The Role Of The Body
I hope you have already grasped the importance of the swinging of the left hand and arm in the golf swing. It is really astonishing that this simple truth has been overlooked in the long history of intensive golf instruction.
As you will know, teachers and players alike have assumed that "power in the golf swing originates in the body and is transmitted to the club via the hands". I consider this concept is profoundly incorrect and requires correction. I will explain later why so many great players have advanced this mistaken point of view. For the moment I simply ask you to accept that it is an incorrect analysis.
I am quite sure, after almost forty-five years of teaching and study that this concept has ruined thousands upon thousands of golf swings...... and continues to arrest the progress of pro's and amateurs alike.
So if power does not " originate in the body", what is the role of the body in the golf swing?
I have said that the swing of the left hand and arm is paramount in the golf action.. I stand by that. But this swing cannot occur if the body turn is incorrect! therefore, the body must be trained to carry out movements that make a FULL, FREE SWING OF THE LEFT HAND AND ARM possible.
Misuse of the body (an incorrect turn) destroys the capacity of the left hand and arm to swing. Conversely, a correct body movement creates conditions for a full swing of the left hand and arm to maximum leverage. The correct body movement and the left hand and arm swing are complimentary. We cannot have one without the other.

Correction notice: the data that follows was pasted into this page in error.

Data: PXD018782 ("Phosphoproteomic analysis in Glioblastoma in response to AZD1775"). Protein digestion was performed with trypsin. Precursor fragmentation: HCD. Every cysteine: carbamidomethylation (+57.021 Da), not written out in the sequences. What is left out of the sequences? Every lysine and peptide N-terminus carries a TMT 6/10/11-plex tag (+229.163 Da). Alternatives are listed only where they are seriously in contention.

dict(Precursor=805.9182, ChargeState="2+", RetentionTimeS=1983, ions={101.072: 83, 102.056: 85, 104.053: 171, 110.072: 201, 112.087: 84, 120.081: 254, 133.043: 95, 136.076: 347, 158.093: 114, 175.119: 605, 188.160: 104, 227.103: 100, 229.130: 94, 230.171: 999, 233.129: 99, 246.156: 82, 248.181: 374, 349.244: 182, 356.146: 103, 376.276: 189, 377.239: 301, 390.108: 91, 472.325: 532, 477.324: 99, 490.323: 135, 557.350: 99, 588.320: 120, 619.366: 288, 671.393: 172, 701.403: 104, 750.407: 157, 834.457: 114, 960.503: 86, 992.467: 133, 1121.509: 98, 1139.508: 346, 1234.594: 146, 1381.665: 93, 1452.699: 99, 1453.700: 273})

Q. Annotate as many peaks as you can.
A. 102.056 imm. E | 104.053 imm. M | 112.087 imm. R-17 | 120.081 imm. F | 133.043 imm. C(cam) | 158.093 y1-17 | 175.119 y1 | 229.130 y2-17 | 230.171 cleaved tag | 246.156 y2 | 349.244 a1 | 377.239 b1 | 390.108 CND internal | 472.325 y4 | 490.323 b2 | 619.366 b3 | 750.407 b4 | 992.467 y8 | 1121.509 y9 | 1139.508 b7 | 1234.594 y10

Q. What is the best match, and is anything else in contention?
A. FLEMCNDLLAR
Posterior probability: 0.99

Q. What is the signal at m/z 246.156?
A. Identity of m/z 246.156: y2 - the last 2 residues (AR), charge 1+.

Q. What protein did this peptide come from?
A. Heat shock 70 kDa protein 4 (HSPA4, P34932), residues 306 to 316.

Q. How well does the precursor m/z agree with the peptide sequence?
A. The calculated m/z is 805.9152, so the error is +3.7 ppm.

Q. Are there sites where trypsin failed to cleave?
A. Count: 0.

Here is a point about which I am adamant. THE LEFT HAND AND ARM IS NOT PROPELLED BY THE BODY AT ANY TIME IN THE SWING. or, putting it another way we don't turn the body in order to move the hand and arm.
The left hand and arm swings the club, and the body turns in order to assist this swing and promote arm leverage. IT IS VITAL TO UNDERSTAND THIS POINT.
The left hand and arm swings the club in the golf action. Body action must never hinder or worse still TAKE OVER, the role of the left hand and arm. The body turns in a controlled manner, not to move the left hand and arm ..... but to allow it to swing unrestricted in both the backswing and downswing. This is what I mean when I talk of the body "responding".
I have made this point in some detail to answer crictics who suggest that I advocate a swing of the left hand and arm alone, ignoring the contribution of the body in the swing.
If I have overstressed the role of the left hand and arm in the swing it is because the accent in current golf teaching is very firmly on body action..... and particularly the assertion that body movement causes the movement of the hands and the club.... ......it alone accounts for the vast number of poor golfers in the world today.
Resistance and counter forces
It is now time to refer to a matter of great importance in the golf swing. It is the phenomenon of "resistance" or " counter forces" in the golf action.
It is customary to talk of "the resistance of the hips to the turn of the shoulders in the backswing". I have said there is no resistance in the hips. Quite the contrary, the right hip and right side must be fully cleared to the rear to assist a full shoulder turn. A full 45 degree turn at the hips must take place.
I am more concerned with a sensation that takes place in the "up" and "down" directions in a correct swing. It is this...
As the left hand and arm swings the club back and up in the bckswing, there is a distinct feeling (particulalry in the knees and feet) that the body is staying down. There is a downward pressure through the feet.
This pressure of the feet into the ground increases the leverage developed by the left hand and arm as it swings upward.